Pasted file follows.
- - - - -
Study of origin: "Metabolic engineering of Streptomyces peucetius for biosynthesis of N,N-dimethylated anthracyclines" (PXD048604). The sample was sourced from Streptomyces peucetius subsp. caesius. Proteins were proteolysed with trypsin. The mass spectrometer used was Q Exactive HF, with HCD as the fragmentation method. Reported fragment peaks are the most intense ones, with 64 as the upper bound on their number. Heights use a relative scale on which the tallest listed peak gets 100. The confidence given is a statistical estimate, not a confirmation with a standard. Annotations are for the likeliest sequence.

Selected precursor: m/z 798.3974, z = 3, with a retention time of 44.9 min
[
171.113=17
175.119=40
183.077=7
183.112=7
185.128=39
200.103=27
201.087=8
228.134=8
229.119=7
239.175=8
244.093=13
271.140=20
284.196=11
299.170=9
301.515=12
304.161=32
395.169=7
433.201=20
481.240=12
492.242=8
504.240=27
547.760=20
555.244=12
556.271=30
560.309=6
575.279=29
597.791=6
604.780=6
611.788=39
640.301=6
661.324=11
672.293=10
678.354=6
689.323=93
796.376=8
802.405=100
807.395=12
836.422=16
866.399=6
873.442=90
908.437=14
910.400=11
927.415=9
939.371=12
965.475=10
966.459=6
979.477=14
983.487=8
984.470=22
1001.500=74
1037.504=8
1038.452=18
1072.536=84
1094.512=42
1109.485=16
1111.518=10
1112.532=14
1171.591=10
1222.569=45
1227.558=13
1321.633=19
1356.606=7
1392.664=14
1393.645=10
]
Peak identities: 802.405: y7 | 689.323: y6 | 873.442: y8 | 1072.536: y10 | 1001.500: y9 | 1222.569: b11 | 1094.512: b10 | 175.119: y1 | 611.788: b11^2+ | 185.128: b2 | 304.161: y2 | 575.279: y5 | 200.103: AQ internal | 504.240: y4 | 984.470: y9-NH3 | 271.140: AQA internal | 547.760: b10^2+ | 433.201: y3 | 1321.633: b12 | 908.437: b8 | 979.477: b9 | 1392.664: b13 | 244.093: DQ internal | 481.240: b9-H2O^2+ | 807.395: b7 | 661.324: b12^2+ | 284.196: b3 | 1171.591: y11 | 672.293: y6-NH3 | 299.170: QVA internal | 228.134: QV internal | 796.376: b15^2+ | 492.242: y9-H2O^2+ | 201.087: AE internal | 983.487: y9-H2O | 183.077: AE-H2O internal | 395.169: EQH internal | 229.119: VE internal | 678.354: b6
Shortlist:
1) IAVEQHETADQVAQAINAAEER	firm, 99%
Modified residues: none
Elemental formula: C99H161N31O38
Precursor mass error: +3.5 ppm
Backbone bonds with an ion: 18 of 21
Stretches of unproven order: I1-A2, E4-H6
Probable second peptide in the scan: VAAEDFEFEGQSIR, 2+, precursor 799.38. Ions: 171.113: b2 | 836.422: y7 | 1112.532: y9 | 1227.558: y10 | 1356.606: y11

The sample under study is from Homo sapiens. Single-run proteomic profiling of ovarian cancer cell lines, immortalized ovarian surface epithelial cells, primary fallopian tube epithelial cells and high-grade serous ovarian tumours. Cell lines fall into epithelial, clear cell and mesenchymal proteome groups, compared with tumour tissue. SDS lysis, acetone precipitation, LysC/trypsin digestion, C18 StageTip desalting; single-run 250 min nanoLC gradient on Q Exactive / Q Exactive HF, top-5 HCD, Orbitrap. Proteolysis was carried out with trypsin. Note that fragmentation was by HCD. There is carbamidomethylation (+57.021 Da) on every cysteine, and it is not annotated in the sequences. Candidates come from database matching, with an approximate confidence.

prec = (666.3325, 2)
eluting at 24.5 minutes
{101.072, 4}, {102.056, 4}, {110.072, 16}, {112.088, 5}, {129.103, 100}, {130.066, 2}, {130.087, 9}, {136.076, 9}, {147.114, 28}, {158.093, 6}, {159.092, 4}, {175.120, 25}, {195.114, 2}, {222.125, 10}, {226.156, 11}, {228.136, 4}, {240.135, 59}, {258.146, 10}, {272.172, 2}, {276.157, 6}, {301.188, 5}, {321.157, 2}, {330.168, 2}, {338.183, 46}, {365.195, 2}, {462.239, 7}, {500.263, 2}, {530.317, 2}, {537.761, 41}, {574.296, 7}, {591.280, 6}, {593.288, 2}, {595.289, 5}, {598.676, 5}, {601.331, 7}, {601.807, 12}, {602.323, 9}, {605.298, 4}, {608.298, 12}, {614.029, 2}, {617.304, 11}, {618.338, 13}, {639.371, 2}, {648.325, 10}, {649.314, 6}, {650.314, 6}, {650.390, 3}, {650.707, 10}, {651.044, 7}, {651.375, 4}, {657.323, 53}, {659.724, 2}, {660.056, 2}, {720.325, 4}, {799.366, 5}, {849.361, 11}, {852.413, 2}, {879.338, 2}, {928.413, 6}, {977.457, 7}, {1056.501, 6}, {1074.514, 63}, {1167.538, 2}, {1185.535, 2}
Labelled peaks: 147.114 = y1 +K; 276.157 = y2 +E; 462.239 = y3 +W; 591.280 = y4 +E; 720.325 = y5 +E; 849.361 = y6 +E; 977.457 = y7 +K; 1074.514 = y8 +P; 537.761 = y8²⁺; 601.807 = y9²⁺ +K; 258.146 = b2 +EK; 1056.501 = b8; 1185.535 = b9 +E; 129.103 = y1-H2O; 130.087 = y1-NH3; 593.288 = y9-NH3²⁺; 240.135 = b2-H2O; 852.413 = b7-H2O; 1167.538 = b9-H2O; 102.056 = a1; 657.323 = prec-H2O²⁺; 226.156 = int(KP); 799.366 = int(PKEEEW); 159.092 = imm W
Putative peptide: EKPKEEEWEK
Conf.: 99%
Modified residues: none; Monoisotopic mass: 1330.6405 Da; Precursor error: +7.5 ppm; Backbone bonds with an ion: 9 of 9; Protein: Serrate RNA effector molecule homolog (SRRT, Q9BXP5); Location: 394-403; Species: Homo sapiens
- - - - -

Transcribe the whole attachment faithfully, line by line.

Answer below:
Study of origin: "Metabolic engineering of Streptomyces peucetius for biosynthesis of N,N-dimethylated anthracyclines" (PXD048604). The sample was sourced from Streptomyces peucetius subsp. caesius. Proteins were proteolysed with trypsin. The mass spectrometer used was Q Exactive HF, with HCD as the fragmentation method. Reported fragment peaks are the most intense ones, with 64 as the upper bound on their number. Heights use a relative scale on which the tallest listed peak gets 100. The confidence given is a statistical estimate, not a confirmation with a standard. Annotations are for the likeliest sequence.

Selected precursor: m/z 798.3974, z = 3, with a retention time of 44.9 min
[
171.113=17
175.119=40
183.077=7
183.112=7
185.128=39
200.103=27
201.087=8
228.134=8
229.119=7
239.175=8
244.093=13
271.140=20
284.196=11
299.170=9
301.515=12
304.161=32
395.169=7
433.201=20
481.240=12
492.242=8
504.240=27
547.760=20
555.244=12
556.271=30
560.309=6
575.279=29
597.791=6
604.780=6
611.788=39
640.301=6
661.324=11
672.293=10
678.354=6
689.323=93
796.376=8
802.405=100
807.395=12
836.422=16
866.399=6
873.442=90
908.437=14
910.400=11
927.415=9
939.371=12
965.475=10
966.459=6
979.477=14
983.487=8
984.470=22
1001.500=74
1037.504=8
1038.452=18
1072.536=84
1094.512=42
1109.485=16
1111.518=10
1112.532=14
1171.591=10
1222.569=45
1227.558=13
1321.633=19
1356.606=7
1392.664=14
1393.645=10
]
Peak identities: 802.405: y7 | 689.323: y6 | 873.442: y8 | 1072.536: y10 | 1001.500: y9 | 1222.569: b11 | 1094.512: b10 | 175.119: y1 | 611.788: b11^2+ | 185.128: b2 | 304.161: y2 | 575.279: y5 | 200.103: AQ internal | 504.240: y4 | 984.470: y9-NH3 | 271.140: AQA internal | 547.760: b10^2+ | 433.201: y3 | 1321.633: b12 | 908.437: b8 | 979.477: b9 | 1392.664: b13 | 244.093: DQ internal | 481.240: b9-H2O^2+ | 807.395: b7 | 661.324: b12^2+ | 284.196: b3 | 1171.591: y11 | 672.293: y6-NH3 | 299.170: QVA internal | 228.134: QV internal | 796.376: b15^2+ | 492.242: y9-H2O^2+ | 201.087: AE internal | 983.487: y9-H2O | 183.077: AE-H2O internal | 395.169: EQH internal | 229.119: VE internal | 678.354: b6
Shortlist:
1) IAVEQHETADQVAQAINAAEER	firm, 99%
Modified residues: none
Elemental formula: C99H161N31O38
Precursor mass error: +3.5 ppm
Backbone bonds with an ion: 18 of 21
Stretches of unproven order: I1-A2, E4-H6
Probable second peptide in the scan: VAAEDFEFEGQSIR, 2+, precursor 799.38. Ions: 171.113: b2 | 836.422: y7 | 1112.532: y9 | 1227.558: y10 | 1356.606: y11

The sample under study is from Homo sapiens. Single-run proteomic profiling of ovarian cancer cell lines, immortalized ovarian surface epithelial cells, primary fallopian tube epithelial cells and high-grade serous ovarian tumours. Cell lines fall into epithelial, clear cell and mesenchymal proteome groups, compared with tumour tissue. SDS lysis, acetone precipitation, LysC/trypsin digestion, C18 StageTip desalting; single-run 250 min nanoLC gradient on Q Exactive / Q Exactive HF, top-5 HCD, Orbitrap. Proteolysis was carried out with trypsin. Note that fragmentation was by HCD. There is carbamidomethylation (+57.021 Da) on every cysteine, and it is not annotated in the sequences. Candidates come from database matching, with an approximate confidence.

prec = (666.3325, 2)
eluting at 24.5 minutes
{101.072, 4}, {102.056, 4}, {110.072, 16}, {112.088, 5}, {129.103, 100}, {130.066, 2}, {130.087, 9}, {136.076, 9}, {147.114, 28}, {158.093, 6}, {159.092, 4}, {175.120, 25}, {195.114, 2}, {222.125, 10}, {226.156, 11}, {228.136, 4}, {240.135, 59}, {258.146, 10}, {272.172, 2}, {276.157, 6}, {301.188, 5}, {321.157, 2}, {330.168, 2}, {338.183, 46}, {365.195, 2}, {462.239, 7}, {500.263, 2}, {530.317, 2}, {537.761, 41}, {574.296, 7}, {591.280, 6}, {593.288, 2}, {595.289, 5}, {598.676, 5}, {601.331, 7}, {601.807, 12}, {602.323, 9}, {605.298, 4}, {608.298, 12}, {614.029, 2}, {617.304, 11}, {618.338, 13}, {639.371, 2}, {648.325, 10}, {649.314, 6}, {650.314, 6}, {650.390, 3}, {650.707, 10}, {651.044, 7}, {651.375, 4}, {657.323, 53}, {659.724, 2}, {660.056, 2}, {720.325, 4}, {799.366, 5}, {849.361, 11}, {852.413, 2}, {879.338, 2}, {928.413, 6}, {977.457, 7}, {1056.501, 6}, {1074.514, 63}, {1167.538, 2}, {1185.535, 2}
Labelled peaks: 147.114 = y1 +K; 276.157 = y2 +E; 462.239 = y3 +W; 591.280 = y4 +E; 720.325 = y5 +E; 849.361 = y6 +E; 977.457 = y7 +K; 1074.514 = y8 +P; 537.761 = y8²⁺; 601.807 = y9²⁺ +K; 258.146 = b2 +EK; 1056.501 = b8; 1185.535 = b9 +E; 129.103 = y1-H2O; 130.087 = y1-NH3; 593.288 = y9-NH3²⁺; 240.135 = b2-H2O; 852.413 = b7-H2O; 1167.538 = b9-H2O; 102.056 = a1; 657.323 = prec-H2O²⁺; 226.156 = int(KP); 799.366 = int(PKEEEW); 159.092 = imm W
Putative peptide: EKPKEEEWEK
Conf.: 99%
Modified residues: none; Monoisotopic mass: 1330.6405 Da; Precursor error: +7.5 ppm; Backbone bonds with an ion: 9 of 9; Protein: Serrate RNA effector molecule homolog (SRRT, Q9BXP5); Location: 394-403; Species: Homo sapiens